My family and I were in southern Illinois last weekend to explore the Cahokia Mounds State Historic Site. After driving for more than four hours from the Chicago area, we arrived at the Doubletree Hotel in Collinsville (just northeast of St. Louis) on an unseasonably warm October afternoon. The hotel lobby looked clean and was attractively appointed, but I expect cleanliness from a Doubletree. When I checked in at the front desk, a smiling clerk named Ricardo asked me how many people were in my party.

“Three,” I replied. “Just me, my wife, and my daughter.”

Ricardo then presented me with three warm chocolate chip walnut cookies, each tucked into tiny paper bags.

Thank you for the lagniappe moment, Ricardo.

You don’t need to spend much money or effort to give someone a lagniappe, but surprise and delight are essential. When Cinderella signs your daughter’s autograph book during your family visit to the Magic Kingdom, Disney has certainly brightened your day — but I would not categorize the experience as a lagniappe because the possibility of an encounter with Cinderella is understood to be part of the price of admission. But if Cinderella also gave you and your daughter an invitation for a free dinner at Cinderella’s Royal Table restaurant when she signed your daughter’s autograph book, well, then, Cinderella would be giving your family one heck of a lagniappe. And consider this extraordinary Disney moment as told by customer relations consultant Chris Anthony in Guy Kawasaki’s book Enchantment:

We were on our honeymoon at Walt Disney World in 2007, staying at a non-Disney hotel. The previous night, a member of the hotel staff attempted to break into our room. The management’s response was, “You should have deadbolted the door.” We were both shaken and scared all day; we barely saw the park we went to. Then we went to dinner at Jiko, at the [Disney] Animal Kingdom Lodge.

While we waited, we told Sarah, the restaurant manager on duty, about what had happened. She asked us to wait and disappeared through a staff-only door. When she came back, she had room keys and said, “Cancel your rooms at the other hotel. We’ll match its price for you here at the Animal Kingdom Lodge. That was unacceptable.”

Our honeymoon could have been ruined by the offending staff member. Instead, Sarah, on behalf of Walt Disney World, turned it into something amazing. We’ve never forgotten — and we’re never staying anywhere else.

Chris and his wife went to Jiko for a dinner and got an incredible lodging upgrade for dessert. I think Disney delivered a bona fide lagniappe to Chris Anthony.

The beauty of a lagniappe is that you can gain a loyal customer for life with one small, inexpensive gesture (note Chris’s comment “we’re never staying anywhere else”). We are so conditioned for indifferent service by airlines, banks, telephony providers, and high-tech firms that it doesn’t take much to surprise and delight — just a little humanity.

What’s a lagniappe you’ve experienced? What’s a lagniappe you’ve given to someone else?

Finally: 3-D that makes sense

It was only a matter of time before Disney Parks and Resorts responded to the success of Wizarding World of Harry Potter at rival Universal’s Islands of Adventure. And with the announcement of an Avatar world at Disney’s Animal Kingdom, you should look for Disney to apply 3-D technologies where they make the most sense, which is creating an experience instead of trying to tell a story in a movie.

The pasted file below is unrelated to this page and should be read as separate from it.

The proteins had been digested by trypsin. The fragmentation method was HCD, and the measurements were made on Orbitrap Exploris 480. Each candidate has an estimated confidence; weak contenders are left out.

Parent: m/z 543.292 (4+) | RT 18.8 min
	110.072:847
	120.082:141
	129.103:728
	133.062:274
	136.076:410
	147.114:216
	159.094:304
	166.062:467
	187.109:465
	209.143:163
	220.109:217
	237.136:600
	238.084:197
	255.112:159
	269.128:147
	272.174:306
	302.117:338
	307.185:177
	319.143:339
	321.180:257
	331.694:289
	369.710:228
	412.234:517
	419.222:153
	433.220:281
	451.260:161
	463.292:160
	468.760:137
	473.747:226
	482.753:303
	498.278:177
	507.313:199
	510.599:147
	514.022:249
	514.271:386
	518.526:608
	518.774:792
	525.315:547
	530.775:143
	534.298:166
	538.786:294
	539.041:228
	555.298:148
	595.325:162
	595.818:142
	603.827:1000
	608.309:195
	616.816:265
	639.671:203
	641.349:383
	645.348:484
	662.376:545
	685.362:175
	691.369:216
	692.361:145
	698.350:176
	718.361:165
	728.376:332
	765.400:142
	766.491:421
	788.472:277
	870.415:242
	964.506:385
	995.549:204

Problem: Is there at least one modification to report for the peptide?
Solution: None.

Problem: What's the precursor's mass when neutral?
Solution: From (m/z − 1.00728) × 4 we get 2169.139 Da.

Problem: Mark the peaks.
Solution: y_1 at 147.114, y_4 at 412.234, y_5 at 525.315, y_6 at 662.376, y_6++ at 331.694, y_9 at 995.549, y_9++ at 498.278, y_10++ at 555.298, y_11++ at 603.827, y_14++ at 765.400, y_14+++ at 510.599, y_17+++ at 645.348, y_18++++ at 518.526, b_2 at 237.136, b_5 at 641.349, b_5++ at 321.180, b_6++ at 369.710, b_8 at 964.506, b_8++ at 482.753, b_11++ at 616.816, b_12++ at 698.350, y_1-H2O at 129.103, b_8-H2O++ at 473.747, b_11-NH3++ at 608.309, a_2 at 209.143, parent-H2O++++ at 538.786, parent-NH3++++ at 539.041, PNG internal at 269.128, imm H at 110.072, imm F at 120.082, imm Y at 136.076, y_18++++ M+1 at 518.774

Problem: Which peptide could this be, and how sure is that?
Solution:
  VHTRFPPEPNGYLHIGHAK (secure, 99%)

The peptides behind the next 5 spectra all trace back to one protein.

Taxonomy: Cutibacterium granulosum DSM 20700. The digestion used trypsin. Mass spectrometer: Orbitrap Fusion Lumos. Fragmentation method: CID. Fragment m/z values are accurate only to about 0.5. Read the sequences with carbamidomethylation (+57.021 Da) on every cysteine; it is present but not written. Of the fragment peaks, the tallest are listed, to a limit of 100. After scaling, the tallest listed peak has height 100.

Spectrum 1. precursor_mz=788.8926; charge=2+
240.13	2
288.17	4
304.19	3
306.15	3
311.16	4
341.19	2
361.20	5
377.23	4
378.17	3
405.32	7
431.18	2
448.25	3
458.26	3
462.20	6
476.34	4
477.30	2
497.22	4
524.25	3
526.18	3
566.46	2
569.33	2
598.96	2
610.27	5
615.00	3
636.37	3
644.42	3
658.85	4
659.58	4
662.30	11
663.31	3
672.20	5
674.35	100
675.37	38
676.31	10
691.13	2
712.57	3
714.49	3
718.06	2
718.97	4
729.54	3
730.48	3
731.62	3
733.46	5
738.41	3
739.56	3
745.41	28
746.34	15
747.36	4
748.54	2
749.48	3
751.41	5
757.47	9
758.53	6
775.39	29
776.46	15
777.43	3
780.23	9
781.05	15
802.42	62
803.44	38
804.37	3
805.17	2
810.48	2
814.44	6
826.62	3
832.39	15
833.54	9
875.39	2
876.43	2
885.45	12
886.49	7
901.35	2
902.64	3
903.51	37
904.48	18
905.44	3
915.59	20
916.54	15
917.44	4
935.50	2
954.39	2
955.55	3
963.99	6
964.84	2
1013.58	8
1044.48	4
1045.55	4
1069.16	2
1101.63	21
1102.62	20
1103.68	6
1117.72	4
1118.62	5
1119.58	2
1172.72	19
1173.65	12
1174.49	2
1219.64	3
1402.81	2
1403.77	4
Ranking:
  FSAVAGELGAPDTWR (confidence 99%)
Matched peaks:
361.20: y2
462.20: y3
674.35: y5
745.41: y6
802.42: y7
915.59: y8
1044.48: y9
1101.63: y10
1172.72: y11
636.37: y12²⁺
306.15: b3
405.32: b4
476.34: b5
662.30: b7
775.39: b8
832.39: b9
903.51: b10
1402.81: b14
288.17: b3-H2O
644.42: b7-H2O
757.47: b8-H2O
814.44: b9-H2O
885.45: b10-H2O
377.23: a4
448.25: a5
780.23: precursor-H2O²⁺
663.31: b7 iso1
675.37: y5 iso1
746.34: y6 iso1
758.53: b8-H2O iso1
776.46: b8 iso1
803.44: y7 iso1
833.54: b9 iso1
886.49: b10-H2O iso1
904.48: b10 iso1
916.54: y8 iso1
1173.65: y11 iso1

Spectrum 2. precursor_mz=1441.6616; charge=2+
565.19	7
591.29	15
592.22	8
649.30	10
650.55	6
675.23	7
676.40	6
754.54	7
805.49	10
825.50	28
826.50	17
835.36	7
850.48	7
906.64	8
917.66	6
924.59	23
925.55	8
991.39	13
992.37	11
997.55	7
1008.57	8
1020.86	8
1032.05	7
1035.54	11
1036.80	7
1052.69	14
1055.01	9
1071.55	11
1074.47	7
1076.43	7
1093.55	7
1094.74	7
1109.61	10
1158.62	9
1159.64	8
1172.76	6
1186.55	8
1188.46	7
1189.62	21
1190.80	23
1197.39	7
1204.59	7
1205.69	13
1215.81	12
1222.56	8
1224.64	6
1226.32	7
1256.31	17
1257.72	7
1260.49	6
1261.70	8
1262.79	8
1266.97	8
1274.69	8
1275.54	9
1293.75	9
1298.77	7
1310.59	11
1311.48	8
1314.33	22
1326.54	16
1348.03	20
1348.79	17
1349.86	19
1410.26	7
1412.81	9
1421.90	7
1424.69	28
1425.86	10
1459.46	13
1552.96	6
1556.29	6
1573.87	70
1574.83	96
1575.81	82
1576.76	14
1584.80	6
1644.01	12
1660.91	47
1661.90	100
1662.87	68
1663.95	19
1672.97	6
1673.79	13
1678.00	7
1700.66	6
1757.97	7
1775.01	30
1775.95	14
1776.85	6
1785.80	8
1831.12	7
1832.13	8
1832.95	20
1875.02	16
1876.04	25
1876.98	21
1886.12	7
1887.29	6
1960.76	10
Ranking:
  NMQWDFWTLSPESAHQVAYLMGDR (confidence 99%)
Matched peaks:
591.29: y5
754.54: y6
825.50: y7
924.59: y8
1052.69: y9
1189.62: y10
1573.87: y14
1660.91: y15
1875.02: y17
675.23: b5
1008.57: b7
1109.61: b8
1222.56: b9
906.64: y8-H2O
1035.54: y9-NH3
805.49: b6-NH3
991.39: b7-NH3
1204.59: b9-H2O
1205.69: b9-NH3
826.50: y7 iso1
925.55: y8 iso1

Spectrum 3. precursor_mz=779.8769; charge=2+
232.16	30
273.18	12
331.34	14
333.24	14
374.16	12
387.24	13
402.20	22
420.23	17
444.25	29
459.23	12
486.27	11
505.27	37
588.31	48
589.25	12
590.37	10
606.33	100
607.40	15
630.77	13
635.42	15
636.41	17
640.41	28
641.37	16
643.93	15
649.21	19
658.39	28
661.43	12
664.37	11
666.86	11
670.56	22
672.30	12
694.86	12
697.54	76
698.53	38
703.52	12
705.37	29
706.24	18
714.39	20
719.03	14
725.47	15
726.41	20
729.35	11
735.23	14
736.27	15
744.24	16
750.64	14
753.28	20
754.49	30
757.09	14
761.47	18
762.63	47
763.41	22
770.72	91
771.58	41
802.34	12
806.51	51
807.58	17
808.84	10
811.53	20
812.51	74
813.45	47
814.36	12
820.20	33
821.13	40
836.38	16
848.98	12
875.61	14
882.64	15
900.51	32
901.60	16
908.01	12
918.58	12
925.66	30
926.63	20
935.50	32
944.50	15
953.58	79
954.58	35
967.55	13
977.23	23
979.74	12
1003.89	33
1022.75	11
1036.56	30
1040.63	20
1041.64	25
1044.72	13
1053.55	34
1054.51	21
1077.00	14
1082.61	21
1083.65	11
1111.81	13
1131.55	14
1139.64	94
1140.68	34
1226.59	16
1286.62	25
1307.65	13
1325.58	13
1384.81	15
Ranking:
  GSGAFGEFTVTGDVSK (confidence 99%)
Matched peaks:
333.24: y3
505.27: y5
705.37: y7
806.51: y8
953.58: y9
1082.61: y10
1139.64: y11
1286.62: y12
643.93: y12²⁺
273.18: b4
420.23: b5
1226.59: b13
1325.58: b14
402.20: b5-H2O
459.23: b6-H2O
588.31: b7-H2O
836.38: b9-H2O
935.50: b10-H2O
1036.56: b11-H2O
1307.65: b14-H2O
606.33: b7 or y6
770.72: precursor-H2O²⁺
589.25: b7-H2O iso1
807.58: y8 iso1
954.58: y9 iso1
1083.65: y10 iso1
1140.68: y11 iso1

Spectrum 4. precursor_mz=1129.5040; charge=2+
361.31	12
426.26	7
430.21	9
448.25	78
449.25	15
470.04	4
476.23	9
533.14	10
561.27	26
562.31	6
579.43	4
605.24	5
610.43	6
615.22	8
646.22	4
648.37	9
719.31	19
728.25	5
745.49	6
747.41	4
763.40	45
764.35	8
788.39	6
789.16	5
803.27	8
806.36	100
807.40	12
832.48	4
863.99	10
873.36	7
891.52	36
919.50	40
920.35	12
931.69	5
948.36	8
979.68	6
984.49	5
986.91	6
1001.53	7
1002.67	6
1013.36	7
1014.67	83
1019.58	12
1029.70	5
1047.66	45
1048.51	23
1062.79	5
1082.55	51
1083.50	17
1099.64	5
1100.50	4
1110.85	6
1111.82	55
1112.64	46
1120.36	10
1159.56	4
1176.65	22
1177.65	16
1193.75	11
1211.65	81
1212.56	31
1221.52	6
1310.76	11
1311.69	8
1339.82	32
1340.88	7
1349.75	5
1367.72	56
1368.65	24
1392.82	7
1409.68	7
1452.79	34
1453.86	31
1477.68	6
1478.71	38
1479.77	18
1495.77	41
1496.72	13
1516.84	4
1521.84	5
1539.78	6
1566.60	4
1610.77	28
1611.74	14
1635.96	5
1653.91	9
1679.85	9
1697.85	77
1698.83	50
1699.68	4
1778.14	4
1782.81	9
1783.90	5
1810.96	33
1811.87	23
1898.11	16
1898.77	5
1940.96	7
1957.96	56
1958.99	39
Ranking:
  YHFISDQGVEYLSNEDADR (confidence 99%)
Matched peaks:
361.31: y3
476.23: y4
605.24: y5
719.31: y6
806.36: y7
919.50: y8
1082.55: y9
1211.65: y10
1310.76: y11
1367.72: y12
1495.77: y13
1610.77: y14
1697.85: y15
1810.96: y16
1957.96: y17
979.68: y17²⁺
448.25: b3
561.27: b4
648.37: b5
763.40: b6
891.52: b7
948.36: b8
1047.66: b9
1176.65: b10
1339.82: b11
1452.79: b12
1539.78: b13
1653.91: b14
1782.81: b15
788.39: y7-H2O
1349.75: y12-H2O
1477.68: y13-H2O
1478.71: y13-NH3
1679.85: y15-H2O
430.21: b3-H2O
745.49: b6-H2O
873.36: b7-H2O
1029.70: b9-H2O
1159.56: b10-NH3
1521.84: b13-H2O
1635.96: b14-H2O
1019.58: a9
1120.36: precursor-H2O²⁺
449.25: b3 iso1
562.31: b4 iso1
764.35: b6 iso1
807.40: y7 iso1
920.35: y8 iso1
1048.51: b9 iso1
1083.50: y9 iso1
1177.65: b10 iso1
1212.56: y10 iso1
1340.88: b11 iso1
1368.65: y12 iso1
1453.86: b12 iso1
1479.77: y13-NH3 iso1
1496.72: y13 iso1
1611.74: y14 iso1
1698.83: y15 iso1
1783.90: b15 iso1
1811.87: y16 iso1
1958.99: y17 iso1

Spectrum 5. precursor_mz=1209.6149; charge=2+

Wizarding World of Harry Potter is fun facsimile of the celebrated town of Hogsmeade from the beloved Harry Potter series of books and movies. But it feels like a small attraction wedged inside a bunch of other sections of Universal Orlando, just like Jurassic Park and Marvel Super Hero Island.

Based on news reports, Disney will collaborate with mogul and Avatar director James Cameron to surround park visitors in an immersive environment that recreates the world of Pandora from the movie, not just a ride or two.

Thomas Staggs, chairman of Disney Parks and Resorts, offers a revealing quote in a Huffington Post article about the collaboration between Cameron, his producing partner Jon Landau, and 20th Century Fox:

“One of the things that we found when we screened (AVATAR) was that the scenes that people liked best were not the obvious things, like the big battle scenes, and that sort of thing. It was the creatures. It was learning to fly. It was being in the forest at night. The impression that we got was people just like to go to Pandora . . .So here’s an opportunity to use (our) animatronic technology, and all of these amazing craftsmanship and design capabilities of Imagineering, and possibly rolling in mixed-media, 3-D projections, holography. Whatever makes sense to build, bring this world to life and actually get to wander in it and explore it, and see things you didn’t see either in the first film or in the subsequent two.”

James Cameron will remain closely involved in the development of the $500 million Avatar park. Construction is scheduled to begin in 2013, and evidently other Disney properties beyond Animal Kingdom may see their own Avatar attractions.

Given Cameron’s commitment to developing 3D technology – he launched a technology venture earlier this year, building on his use of 3D in movies – the Avatar experience will achieve in a theme park what movies have thus far failed to accomplish: apply 3D successfully. Cameron’s technologists and Disney’s imagineers can go wild dreaming up ways for tourists to interact with six-legged Direhorse, four-winged Mountain Banshee, and blue Prolemuris.